“My son does not want to take up this profession. In fact, he often asks me why I am still in it,” says 41-year-old Faiyyaz, one of the youngest of the 15 weavers employed at Shaukat Hussain’s workshop, in Hindi. After learning the craft from his father, Faiyyaz started working at Hussain’s in his teens. Today he specializes in making silk carpets. “The average wage I get is Rs. 200 (a little less than $3.00) per day and we work on a ‘no work, no pay’ system. Lots of artisans have shifted to other jobs as contract laborers of construction companies. The pay is better there.” Faiyyaz adds that he doesn’t want his son, who is presently in college, to be a weaver either. “I want him to be in a proper job.”
Altaf Ahmed is a close friend of Aslam Khan. A member of the Carpet Workers’ Union in Srinagar, Ahmed hails from a weavers’ village in the Budgam district, around 18 miles from Srinagar. “We need to ensure a hassle-free credit system for the independent artisans and a strong wage policy for the craftsmen working in carpets and shawls factories,” he says in Hindi. There are loan schemes introduced by the banks, including the privately owned Jammu & Kashmir Bank, for the craftsmen in the valley, but the paperwork is too cumbersome for the weavers, who have little or no education. Additionally, the banks need substantial collaterals, which are impossible for an artisan to provide. As a consequence, an artisan who receives a loan can become trapped, borrowing huge sums from the wastas (contractors or employers) at high rates of interest to pay their debts.
Aslam Khan leads me to the Bund, a quiet avenue in Central Srinagar. The street is lined with sturdy chinars and weeping willows. Rows of elegant houses, with a distinct colonial influence, lie discreetly behind the trees. This downtown locality is a far cry from what we normally associate a shopping area with, but Aslam insists that it is the carpet hub of Srinagar.
Amid a mild snowfall, a white vintage building with red rooftop windows stands on the Bund, overlooking a small park. Built in 1840, it is the oldest trading house in Kashmiri carpets and woven textiles. Sadiq Mohammed Wani, whose forefathers came from Persia a few centuries ago, is a leading exporter of Kashmiri handicrafts. He operates his business out of this building.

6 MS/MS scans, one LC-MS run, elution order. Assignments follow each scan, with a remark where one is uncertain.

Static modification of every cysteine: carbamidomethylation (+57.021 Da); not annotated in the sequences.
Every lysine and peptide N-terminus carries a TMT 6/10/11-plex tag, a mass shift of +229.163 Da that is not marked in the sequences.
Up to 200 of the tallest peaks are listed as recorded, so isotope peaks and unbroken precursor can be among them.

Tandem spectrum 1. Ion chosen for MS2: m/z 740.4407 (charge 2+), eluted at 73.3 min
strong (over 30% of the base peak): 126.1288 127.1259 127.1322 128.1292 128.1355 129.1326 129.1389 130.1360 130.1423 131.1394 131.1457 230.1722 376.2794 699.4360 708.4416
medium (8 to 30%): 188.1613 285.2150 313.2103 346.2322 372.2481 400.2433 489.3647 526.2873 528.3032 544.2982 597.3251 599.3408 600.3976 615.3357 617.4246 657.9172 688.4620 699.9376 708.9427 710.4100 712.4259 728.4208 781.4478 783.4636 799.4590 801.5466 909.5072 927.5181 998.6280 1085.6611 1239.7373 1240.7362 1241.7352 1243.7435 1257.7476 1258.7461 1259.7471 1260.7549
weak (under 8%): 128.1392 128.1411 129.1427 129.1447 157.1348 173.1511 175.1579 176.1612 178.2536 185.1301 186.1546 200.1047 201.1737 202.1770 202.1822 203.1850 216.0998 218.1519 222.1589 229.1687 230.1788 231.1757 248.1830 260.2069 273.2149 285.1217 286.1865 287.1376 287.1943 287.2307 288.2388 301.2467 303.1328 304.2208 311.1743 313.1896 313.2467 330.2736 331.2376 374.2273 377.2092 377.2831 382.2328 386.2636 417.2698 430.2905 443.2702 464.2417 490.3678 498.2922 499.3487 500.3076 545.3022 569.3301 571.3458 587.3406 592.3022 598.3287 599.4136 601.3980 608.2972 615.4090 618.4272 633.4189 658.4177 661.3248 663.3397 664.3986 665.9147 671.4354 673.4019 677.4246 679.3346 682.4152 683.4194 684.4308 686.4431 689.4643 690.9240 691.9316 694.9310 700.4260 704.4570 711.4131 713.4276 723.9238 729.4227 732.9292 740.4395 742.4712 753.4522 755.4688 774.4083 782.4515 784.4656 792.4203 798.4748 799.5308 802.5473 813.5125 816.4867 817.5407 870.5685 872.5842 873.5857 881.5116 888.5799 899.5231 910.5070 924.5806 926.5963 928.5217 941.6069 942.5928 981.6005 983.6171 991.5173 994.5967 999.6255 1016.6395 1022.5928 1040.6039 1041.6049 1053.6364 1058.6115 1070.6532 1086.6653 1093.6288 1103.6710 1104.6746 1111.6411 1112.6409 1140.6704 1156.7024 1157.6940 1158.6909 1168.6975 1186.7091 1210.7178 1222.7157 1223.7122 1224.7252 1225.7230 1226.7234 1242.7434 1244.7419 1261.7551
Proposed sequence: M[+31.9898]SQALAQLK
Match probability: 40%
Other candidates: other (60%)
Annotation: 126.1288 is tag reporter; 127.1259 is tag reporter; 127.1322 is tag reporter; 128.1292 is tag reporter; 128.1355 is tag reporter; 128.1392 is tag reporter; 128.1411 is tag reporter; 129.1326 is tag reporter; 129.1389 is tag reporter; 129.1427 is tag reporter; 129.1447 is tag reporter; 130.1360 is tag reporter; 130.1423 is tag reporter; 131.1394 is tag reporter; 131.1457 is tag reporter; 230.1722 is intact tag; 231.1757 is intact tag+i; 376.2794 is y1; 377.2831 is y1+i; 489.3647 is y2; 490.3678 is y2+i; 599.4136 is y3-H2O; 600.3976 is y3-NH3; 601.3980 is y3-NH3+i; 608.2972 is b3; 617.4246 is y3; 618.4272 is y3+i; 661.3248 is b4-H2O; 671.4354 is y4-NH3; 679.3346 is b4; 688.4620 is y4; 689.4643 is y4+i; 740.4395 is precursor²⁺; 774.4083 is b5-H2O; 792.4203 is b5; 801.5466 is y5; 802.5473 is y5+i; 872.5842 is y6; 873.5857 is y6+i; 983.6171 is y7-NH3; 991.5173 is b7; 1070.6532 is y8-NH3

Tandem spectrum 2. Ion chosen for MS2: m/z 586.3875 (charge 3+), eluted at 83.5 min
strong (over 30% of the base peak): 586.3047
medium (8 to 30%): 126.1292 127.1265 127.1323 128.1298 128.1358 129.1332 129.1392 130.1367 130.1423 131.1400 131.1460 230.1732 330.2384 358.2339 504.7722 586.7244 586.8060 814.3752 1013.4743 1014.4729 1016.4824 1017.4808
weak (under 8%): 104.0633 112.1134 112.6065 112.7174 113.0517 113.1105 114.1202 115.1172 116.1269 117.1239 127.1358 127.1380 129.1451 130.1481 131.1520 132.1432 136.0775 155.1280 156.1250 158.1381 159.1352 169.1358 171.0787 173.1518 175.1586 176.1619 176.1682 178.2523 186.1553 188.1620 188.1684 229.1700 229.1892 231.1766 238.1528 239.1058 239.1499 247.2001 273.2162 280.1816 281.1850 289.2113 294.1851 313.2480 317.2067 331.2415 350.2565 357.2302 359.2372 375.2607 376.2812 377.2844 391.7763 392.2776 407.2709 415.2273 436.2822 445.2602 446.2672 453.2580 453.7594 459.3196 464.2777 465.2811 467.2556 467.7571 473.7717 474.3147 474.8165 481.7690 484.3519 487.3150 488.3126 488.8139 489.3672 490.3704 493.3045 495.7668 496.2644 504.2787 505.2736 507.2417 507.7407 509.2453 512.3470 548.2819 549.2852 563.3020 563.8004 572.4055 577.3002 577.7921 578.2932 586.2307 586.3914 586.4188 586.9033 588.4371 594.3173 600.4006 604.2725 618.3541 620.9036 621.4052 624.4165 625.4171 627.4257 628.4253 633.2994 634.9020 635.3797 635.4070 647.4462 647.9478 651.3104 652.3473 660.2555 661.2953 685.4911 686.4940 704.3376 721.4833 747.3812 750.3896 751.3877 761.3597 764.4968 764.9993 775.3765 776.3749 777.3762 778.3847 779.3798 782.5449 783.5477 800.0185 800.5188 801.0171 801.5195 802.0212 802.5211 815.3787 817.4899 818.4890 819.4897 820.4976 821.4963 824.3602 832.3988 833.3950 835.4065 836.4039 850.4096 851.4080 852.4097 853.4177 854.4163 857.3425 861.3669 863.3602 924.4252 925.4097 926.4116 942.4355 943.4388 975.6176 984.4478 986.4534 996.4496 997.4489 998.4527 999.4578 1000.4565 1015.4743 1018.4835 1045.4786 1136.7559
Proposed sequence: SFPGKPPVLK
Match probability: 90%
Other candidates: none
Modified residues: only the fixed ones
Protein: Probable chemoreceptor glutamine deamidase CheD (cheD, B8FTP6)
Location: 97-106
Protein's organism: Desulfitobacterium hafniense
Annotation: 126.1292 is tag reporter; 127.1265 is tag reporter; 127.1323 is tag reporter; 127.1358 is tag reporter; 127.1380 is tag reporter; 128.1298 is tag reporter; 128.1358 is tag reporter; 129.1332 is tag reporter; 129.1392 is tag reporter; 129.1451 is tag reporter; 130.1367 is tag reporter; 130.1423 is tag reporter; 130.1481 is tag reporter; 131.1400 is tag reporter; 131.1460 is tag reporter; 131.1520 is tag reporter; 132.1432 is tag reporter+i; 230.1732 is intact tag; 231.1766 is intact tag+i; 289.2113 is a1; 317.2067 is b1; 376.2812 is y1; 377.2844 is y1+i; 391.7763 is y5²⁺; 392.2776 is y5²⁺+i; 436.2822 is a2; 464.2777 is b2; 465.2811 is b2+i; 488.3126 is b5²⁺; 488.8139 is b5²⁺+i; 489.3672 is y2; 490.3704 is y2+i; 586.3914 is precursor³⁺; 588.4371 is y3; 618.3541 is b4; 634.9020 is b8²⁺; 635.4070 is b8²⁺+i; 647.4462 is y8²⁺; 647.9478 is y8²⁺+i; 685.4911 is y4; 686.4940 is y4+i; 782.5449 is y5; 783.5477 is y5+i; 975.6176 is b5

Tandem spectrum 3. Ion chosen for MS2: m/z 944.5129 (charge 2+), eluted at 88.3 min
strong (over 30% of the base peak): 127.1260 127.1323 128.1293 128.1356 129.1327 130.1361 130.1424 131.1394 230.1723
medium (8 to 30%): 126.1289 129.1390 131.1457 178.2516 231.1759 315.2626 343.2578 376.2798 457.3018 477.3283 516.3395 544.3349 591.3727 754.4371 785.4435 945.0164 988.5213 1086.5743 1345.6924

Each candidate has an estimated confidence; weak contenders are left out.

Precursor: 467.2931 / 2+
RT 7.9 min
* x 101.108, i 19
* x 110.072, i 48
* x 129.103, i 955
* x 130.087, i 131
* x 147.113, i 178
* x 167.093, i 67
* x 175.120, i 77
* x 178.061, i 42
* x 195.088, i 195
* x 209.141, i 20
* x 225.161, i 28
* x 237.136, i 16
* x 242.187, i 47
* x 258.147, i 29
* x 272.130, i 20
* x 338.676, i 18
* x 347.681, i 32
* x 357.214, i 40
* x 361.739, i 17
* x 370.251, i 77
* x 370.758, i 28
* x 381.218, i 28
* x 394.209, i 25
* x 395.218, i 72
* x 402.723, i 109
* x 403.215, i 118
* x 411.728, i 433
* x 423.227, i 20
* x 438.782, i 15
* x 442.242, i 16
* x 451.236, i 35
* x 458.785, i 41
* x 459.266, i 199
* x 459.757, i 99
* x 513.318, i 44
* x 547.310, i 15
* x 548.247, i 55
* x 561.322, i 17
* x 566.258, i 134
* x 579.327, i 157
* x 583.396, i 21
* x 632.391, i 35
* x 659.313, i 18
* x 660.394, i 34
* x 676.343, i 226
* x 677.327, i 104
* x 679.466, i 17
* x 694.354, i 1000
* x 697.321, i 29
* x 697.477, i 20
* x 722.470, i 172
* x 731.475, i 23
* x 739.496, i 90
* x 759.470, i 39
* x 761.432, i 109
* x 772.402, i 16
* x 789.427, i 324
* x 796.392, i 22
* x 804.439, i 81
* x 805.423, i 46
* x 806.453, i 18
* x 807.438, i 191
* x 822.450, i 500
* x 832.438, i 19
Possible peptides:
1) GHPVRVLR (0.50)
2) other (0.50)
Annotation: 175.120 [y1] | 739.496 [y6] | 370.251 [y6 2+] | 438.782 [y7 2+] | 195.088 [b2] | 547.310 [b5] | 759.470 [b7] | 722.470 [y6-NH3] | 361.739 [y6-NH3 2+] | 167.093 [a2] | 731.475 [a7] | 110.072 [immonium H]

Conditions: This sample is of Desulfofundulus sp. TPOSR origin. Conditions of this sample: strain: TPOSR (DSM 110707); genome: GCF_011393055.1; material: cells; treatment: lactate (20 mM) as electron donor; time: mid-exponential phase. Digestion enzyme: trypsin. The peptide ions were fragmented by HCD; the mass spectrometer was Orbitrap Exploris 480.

Inside the trading house, Wani points to an embroidered shawl hanging on a wall with intricate floral motifs. “That was made exactly 105 years ago,” he says. “It is a Kani shawl and those detailed motifs cannot be found anymore.” A Kani shawl is a rarity that requires special wooden needles. Normally an artist takes six months to complete a two-meter long piece.
“I am getting less orders for Kani and Pashmina shawls these days,” Wani says. “Some of my outsourcing units in villages have closed down because there’s not much order for them.”
Winter, Wani says, has long been the most productive season for the industry. “As snow blanketed the valley for the long months of winter, villagers confined indoors wove shawls, embroidering colorful patterns by hand before selling them in the spring as the emerald slopes returned to life,” he adds. “The situation has changed a lot recently with most of our weaving families shifting to other professions.”
Wani knows that the artisans are getting underpaid, and that the Kashmiri youth is becoming increasingly disinterested in weaving. But the basic economics work against the factory owners and exporters, he says. The State Government of Jammu & Kashmir has obtained the Geographical Indication from the World Trade Organization for both Kani shawls and Pashmina products. It also introduced the RFIT (Radio Frequency Identification Tag), which uses stored electronic information to track an object, in order to stop the sale of fraudulent shawls. But these efforts have not quite reversed the market trends.
“If the labor cost is increased, it further increases the price, making it impossible to sell the products in the market,” Wani argues. “We have been asking for drawbacks and subsidies for the carpets and shawl industry. But since the sector is highly unorganized, it is difficult…” His voice trails off and he adds, “It will be hard to convince my grandson to continue the business that my family has owned for generations.”
*Correction: This article initially identified the material in the photograph as a skein of wool. It is not a skein.